* I have a few earlier opinions from the Trading Technologies cases, but this one was significant enough that I moved it up. Click here for more on the case in the Blog’s archives.

Continue Reading Trading Technologies: “Willful and Intentional” Evidence Fabrication Leads to $1M Fine & Default Judgment

Callprod, Inc. v. GN Netcome, Inc., No. 06 C 4961, Slip Op. (N.D. Ill. Nov. 1, 2010) (Kendall, J.).
Judge Kendall granted in part plaintiff Callprod’s motion to stay determination regarding attorney’s fees pending appeal of the underlying patent issues and the Court’s determination as to whether the case was exceptional. The Court held that the Court’s and the parties’ resources were best preserved if all proceedings regarding attorney’s fees were stayed until the Federal Circuit ruled on Callprod’s appeal of the Court’s grant of summary judgment of noninfringement. The Court, however, ordered Callprod to respond to defendants’ bill of costs.

Continue Reading Court Stays Attorney’s Fees Determination Pending Appeal

Trading Techs. Int’l, Inc. v. Speed, Inc., No. 04 C 5312, Slip Op. (N.D. Ill. Sep. 8, 2010) (Schenkier, Mag. J.).
Judge Schenkier recommended denying plaintiff Trading Technologies’ (“TT”) motion to enforce the final judgment and for sanctions. The Court also recommended correcting the final judgment to reflect the jury verdict and the remitted damages award. A jury previously awarded TT $3.5M in damages and found defendant’s infringement willful. The Court later overturned the willfulness finding and ordered a remittitur of damages to $2.5M, which TT accepted. The Court then granted a permanent injunction and entered a final judgment, but that judgment did not reflect the damages award.
Defendant argued that, despite the jury award and remittitur, there was no damages award because it was not reflected in the final judgment and after the Federal Circuit had decided to appeal it was too late to revise the final judgment.
The Court agreed that the first judgment should have included the award, but not that it was too late to fix it. The Court noted that the most likely explanation for the omission was “the fallibility of human beings (judges included).” The Court also noted that TT should have sought to correct the final judgment immediately. But despite the imprecise judgment, the Federal Circuit ruled upon several issues related to the jury verdict, although not the award itself. And neither TT nor defendants disputed the fact or the amount of the damages award. Based upon those facts, the Court recommended that revising the final judgment to reflect the award would merely “correct a clerical mistake or a mistake arising from oversight or omission” pursuant to Fed. R. Civ. P. 60(a). Finally, the Court recognized TT’s frustration over not having received payment 34 months after the jury verdict and 6 months after the Federal Circuit’s decision. But the Court recommended not awarding TT its fees because TT’s failure to promptly get the judgment corrected was the only reason there was a delay in paying the judgment.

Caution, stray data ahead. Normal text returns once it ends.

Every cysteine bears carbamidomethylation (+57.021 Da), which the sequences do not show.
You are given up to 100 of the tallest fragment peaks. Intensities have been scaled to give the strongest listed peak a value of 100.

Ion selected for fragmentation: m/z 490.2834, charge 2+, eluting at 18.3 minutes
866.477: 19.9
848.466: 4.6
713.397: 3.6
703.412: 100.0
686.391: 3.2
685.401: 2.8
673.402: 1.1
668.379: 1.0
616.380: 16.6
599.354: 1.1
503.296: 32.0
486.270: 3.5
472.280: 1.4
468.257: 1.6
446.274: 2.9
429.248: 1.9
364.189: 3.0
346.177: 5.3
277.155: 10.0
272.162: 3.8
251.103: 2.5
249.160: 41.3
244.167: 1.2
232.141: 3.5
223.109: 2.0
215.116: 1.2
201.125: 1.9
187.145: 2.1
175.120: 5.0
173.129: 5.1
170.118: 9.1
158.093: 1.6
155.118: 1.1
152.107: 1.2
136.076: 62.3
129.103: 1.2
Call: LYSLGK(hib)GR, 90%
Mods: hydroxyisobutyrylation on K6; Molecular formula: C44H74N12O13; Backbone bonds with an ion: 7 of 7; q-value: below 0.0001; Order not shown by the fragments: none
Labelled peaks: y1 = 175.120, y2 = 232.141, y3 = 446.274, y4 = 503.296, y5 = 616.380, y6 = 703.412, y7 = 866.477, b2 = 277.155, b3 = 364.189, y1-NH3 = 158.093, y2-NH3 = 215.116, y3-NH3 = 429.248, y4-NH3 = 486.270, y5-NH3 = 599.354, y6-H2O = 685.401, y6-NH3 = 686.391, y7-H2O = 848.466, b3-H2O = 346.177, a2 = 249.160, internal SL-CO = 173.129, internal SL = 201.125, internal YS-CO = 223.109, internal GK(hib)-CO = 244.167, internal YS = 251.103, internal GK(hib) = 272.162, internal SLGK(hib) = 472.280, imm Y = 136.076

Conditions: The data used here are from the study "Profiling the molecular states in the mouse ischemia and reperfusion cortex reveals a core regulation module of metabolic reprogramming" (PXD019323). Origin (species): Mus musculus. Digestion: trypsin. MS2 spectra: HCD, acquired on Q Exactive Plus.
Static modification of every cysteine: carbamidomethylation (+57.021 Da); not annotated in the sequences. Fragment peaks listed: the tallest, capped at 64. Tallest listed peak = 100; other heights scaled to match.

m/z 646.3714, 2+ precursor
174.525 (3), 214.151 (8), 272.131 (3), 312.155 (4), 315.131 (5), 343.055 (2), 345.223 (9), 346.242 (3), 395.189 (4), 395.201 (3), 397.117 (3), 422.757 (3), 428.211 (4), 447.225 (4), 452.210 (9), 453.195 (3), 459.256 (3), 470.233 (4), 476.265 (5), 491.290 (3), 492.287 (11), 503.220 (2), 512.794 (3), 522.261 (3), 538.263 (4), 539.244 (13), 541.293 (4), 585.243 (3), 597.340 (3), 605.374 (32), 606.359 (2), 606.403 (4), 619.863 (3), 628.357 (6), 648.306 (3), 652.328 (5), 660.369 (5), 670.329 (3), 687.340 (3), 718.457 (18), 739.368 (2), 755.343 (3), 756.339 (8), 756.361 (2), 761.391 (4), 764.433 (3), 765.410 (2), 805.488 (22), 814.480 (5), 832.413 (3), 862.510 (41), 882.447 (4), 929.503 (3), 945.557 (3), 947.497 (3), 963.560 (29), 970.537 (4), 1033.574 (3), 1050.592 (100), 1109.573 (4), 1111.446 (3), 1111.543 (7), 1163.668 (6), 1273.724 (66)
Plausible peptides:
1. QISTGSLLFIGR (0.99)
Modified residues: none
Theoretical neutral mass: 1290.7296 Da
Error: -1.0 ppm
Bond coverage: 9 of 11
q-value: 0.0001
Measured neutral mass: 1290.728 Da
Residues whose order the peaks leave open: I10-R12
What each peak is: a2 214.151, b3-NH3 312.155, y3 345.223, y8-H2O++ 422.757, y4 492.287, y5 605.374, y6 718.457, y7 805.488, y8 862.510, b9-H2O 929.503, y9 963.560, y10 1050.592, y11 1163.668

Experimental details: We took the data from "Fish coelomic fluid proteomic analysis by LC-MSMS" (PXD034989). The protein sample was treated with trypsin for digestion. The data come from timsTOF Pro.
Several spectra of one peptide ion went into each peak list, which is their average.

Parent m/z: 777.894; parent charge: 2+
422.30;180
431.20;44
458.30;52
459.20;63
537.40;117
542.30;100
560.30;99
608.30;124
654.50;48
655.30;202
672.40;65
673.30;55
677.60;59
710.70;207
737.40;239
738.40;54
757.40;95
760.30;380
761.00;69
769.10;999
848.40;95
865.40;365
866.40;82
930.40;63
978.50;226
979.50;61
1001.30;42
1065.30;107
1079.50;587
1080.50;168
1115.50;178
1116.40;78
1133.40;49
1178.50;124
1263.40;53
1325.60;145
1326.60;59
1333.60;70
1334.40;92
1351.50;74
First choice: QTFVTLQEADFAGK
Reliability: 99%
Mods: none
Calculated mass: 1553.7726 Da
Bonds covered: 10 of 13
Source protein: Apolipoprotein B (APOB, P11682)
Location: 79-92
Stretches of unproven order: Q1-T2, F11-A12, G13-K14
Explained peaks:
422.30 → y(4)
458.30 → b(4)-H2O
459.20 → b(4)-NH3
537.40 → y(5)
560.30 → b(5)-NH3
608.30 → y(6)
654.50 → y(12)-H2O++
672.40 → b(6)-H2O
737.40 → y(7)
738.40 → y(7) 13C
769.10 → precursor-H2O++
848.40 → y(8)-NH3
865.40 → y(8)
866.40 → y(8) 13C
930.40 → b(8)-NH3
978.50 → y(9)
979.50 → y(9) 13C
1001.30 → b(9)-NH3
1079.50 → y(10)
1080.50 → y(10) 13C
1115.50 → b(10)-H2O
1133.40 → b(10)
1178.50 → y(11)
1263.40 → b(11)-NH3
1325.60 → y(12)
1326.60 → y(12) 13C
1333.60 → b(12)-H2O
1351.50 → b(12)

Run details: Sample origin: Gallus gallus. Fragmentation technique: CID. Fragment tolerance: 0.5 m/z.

Continue Reading Trading Technologies: Court Reconnect Altering Judgment to Reflect Jury Award

Rosenthal Collins Group, LLC v. Trading Techs. Int’l, Inc., No. 95 C 4088, Slip Op. (N.D. Ill. Jun. 29, 2010) (Kim, Mag. J.).
Judge Kim granted declaratory judgment defendant Trading Technologies (“TT”) approximately $290,000 of $375,000 requested in fees and costs pursuant to Fed. R. Civ. P. 37(b)(2) in this patent case.* On March 14, 2007, the Court held that declaratory judgment plaintiff Rosenthal Collins Group’s (“RCG”) summary judgment motion was “misleading,” “disingenuous” and “prematurely filed” – click here to read more about the opinion in the Blog’s archives. The Court, therefore, found RCG’s conduct sanctionable, struck the motion without prejudice, struck the supporting Buist declaration, and ordered RCG to pay costs for TT’s software consultants, and attorney’s fees and costs related to the sanction motion.
On July 17, 2008, the Court denied RCG’s motion to vacate the sanction order and again ordered RCG to pay: 1) TT’s consultant; 2) TT’s deposition of the Buists; and 3) TT’s prosecution of the sanctions motions. The Court also ordered the parties to comply with Local Rule 54.3 by trying to come to agreement on the issues.
Initially, the Court observed that “contentiousness and obvious material distrust” demonstrated by both sides had “leached” into the parties briefing. The Court awarded TT the full amount of its expert fees and costs because those fees and costs were specifically awarded by Judge Moran and because TT showed that all of the expert’s work was impacted by or resulted from the misconduct. Those fees were approximately $52,000.
The Court also awarded TT’s attorney’s fees and costs of approximately $157,000 related to the depositions of the experts at issue. The only reduction was for a series of identical, cryptic time entries for “preparation of Buist witness kit”. The court could not determine whether the fees were justified. The Court awarded TT its actual costs, instead of limiting the costs to the Fed. R. Civ. P. 54(d) limits because this sanction award was pursuant to Fed. R. Civ. P. 37 and, therefore, was not limited by Rule 54(d). The Court finally awarded $86,000 in fees and costs related to TT’s sanctions motion. The Court generally found TT’s fees and expenses reasonable, with limited exceptions. The Court limited fees for writing a “simple” two-page motion to two hours. The Court also deleted approximately $11,000 in apparently duplicative time entries.

Continue Reading Trading Technologies: Court Awards Rule 37 Discovery Sanctions